KUALA LUMPUR: Malaysia’s current account balance will remain in surplus for 2019 and the economy is not experiencing a current account deficit, says political secretary to the Finance Minister Tony Pua.
Pua issued a statement yesterday in response to a Bloomberg interview hosted by David Ingles with the invited guest, UBS Global Wealth Management regional chief investment officer Kelvin Tay on April 11.
“Tay argued that Malaysia had a current account deficit. This is quite scary as Malaysia has always prided itself as an economy with a current account surplus, with our value of exports well-exceeding imports being one of the country’s key strengths.
“For example, in 2018, Malaysia registered a current account surplus of 2.3% of gross domestic product (GDP).
“Given Malaysia’s very healthy trade surplus so far, the country’s current account balance will remain in surplus for 2019,” Pua said.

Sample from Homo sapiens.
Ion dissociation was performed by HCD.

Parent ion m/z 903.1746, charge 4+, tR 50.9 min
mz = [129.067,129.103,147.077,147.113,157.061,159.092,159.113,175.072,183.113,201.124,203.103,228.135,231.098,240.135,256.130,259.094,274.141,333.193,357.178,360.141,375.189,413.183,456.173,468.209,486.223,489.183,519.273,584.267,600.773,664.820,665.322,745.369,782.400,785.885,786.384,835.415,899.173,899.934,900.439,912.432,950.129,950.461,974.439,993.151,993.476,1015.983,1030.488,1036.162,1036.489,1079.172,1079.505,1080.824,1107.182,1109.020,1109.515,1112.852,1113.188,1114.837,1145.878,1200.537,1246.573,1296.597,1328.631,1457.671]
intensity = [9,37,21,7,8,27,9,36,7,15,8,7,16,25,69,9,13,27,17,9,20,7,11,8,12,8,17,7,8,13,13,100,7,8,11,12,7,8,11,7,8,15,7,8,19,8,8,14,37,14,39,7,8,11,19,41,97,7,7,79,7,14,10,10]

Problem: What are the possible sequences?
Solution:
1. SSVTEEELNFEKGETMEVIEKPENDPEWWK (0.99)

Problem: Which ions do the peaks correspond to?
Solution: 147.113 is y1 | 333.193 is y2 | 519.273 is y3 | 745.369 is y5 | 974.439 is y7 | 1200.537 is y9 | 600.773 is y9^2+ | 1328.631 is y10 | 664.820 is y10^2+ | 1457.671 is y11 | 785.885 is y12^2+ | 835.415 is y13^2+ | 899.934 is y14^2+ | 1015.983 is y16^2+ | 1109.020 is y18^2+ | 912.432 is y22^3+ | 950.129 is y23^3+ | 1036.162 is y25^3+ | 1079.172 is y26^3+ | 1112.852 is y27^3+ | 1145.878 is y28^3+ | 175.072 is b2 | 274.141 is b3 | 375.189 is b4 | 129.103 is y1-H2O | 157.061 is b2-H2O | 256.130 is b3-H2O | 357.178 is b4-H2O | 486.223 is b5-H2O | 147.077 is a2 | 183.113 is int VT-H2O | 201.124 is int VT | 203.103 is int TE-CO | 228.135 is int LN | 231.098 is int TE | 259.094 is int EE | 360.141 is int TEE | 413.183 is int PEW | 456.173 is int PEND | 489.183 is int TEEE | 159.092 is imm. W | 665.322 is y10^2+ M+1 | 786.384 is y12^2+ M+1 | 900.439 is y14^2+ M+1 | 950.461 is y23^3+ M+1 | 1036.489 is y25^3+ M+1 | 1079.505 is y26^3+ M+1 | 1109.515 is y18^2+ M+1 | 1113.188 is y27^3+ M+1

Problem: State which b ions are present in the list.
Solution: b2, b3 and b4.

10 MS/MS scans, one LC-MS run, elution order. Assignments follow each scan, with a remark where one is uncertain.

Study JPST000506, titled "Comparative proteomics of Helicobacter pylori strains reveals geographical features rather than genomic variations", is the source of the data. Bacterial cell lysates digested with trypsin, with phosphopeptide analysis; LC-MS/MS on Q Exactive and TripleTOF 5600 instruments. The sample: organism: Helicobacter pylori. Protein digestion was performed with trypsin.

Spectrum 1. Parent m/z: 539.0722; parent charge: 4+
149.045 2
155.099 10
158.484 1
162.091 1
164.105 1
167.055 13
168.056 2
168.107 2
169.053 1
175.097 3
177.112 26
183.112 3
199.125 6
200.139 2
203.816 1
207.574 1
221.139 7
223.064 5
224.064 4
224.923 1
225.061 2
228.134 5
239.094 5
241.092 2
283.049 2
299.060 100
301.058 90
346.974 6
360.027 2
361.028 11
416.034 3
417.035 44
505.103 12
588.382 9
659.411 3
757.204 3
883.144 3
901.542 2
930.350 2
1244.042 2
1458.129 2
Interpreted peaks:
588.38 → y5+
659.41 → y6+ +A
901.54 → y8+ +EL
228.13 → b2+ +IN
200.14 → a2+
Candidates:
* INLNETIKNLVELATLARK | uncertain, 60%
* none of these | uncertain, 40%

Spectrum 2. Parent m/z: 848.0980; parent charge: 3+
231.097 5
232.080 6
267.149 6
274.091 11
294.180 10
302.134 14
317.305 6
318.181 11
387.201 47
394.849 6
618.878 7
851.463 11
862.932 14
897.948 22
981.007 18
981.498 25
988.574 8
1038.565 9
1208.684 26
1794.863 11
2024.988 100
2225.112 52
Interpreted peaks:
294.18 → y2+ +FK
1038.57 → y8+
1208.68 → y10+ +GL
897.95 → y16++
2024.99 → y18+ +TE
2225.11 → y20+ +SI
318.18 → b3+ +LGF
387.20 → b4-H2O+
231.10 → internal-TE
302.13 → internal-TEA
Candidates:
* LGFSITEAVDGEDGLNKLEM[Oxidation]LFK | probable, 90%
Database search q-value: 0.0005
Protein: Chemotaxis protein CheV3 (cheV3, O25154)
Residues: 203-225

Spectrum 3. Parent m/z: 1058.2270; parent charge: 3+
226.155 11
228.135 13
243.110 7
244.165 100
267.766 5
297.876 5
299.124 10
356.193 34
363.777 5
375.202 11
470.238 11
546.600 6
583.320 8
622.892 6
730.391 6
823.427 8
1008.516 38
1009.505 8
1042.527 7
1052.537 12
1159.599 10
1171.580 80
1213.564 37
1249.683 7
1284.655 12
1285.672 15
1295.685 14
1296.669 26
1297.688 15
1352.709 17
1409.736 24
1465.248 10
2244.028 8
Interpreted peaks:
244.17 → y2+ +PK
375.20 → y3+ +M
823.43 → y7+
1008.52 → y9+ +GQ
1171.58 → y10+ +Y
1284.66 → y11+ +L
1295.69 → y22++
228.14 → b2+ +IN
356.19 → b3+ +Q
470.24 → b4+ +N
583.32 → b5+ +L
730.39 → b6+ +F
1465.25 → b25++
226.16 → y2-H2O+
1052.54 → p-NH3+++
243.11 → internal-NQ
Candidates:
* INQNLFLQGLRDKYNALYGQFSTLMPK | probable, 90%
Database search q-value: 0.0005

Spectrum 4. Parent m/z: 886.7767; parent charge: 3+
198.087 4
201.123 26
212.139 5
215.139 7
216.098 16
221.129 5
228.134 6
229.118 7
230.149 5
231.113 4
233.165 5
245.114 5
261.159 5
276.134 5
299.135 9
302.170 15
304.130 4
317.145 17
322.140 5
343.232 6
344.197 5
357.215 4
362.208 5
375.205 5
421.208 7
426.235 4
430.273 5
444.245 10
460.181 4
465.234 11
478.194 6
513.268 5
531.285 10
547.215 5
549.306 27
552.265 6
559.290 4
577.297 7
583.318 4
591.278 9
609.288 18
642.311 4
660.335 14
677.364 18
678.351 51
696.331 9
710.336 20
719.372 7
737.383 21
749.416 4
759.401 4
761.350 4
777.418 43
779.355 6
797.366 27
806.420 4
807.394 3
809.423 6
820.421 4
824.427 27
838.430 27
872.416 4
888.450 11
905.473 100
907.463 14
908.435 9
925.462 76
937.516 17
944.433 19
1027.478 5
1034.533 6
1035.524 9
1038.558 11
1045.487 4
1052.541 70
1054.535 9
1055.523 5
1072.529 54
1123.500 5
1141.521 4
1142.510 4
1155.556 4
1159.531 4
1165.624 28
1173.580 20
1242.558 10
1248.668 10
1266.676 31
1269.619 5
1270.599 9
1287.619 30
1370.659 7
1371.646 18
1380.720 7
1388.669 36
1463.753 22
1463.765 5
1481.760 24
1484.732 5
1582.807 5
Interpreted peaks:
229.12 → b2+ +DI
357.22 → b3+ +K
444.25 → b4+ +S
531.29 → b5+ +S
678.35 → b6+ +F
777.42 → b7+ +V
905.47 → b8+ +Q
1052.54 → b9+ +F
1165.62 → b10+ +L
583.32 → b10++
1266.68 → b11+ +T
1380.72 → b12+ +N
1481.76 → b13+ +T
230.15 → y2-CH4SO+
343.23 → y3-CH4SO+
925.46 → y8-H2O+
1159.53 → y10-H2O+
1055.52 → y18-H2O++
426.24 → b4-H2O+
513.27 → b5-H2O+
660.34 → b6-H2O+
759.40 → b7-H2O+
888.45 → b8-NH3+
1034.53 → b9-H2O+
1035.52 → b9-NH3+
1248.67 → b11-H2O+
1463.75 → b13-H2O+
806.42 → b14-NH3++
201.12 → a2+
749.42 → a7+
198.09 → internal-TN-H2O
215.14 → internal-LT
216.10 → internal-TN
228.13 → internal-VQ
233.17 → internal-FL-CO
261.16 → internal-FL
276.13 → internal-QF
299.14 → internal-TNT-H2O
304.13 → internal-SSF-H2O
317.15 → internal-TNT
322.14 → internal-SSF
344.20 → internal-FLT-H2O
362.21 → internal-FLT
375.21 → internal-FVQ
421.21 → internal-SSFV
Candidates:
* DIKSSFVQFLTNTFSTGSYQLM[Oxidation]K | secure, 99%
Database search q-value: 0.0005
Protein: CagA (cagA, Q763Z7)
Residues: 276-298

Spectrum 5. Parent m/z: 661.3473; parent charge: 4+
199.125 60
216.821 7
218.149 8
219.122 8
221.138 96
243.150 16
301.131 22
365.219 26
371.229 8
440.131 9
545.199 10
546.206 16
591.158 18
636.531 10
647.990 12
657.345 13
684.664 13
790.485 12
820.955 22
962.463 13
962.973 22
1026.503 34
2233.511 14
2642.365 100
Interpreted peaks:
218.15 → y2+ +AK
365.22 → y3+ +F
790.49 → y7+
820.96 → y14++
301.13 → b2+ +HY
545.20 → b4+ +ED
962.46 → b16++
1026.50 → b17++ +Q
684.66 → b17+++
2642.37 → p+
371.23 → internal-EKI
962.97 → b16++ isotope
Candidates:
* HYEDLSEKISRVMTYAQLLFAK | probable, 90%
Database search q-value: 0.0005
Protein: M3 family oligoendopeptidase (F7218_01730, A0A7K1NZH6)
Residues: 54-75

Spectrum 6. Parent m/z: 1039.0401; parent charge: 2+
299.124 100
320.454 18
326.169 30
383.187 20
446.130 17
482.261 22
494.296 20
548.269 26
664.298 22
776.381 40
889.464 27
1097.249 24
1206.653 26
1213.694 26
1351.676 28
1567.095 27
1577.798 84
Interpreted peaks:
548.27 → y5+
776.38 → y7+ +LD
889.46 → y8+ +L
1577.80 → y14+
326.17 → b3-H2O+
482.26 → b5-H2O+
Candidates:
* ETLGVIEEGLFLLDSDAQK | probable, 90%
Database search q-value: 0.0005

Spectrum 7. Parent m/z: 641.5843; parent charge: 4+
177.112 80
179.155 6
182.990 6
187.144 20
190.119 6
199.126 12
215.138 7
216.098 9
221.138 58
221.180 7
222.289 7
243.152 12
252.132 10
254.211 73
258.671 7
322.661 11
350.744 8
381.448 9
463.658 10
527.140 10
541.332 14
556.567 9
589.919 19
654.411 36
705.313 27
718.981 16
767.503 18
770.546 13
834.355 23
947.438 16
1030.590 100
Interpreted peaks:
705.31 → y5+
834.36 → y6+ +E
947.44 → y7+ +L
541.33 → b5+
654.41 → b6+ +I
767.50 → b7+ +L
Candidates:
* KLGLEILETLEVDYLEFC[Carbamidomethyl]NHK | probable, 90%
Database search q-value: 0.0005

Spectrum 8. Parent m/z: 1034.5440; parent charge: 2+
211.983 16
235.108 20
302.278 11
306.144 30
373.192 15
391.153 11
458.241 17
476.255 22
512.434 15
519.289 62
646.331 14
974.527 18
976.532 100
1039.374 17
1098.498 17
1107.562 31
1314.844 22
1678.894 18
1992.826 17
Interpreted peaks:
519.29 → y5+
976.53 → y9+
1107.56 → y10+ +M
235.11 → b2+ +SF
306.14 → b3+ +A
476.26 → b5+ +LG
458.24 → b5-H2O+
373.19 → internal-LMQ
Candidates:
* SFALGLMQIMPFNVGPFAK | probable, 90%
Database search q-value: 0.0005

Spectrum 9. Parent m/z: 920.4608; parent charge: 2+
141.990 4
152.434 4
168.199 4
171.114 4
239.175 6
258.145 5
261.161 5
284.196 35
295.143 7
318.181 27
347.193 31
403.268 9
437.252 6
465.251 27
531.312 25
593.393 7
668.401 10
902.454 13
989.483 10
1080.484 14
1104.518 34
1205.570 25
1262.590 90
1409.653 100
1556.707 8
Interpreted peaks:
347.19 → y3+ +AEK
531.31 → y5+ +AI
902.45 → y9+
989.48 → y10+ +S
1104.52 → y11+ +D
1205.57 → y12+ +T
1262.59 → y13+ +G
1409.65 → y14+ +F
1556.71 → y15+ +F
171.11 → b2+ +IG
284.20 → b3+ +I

He said Malaysia does, however, have a moderate fiscal deficit, which is typical of developing countries, whereby for 2018, the deficit was 3.7% of GDP and is projected to fall to 3.4% this year.
Finance Minister Lim Guan Eng has also projected that Malaysia’s fiscal deficit would further decline to 3% for 2020 and less than 2.8% for 2021.
Commenting on Tay’s claims that oil revenue made up 30% of Malaysia’s GDP, Pua said this is incorrect and Malaysia is well-recognised by the investment community as having a fairly diversified economy.
Pua highlighted that Malaysia’s mining (including the oil and gas sector), manufacturing and services sectors made up 7.9%, 23% and 55.5% of the GDP in 2018, respectively. — Bernama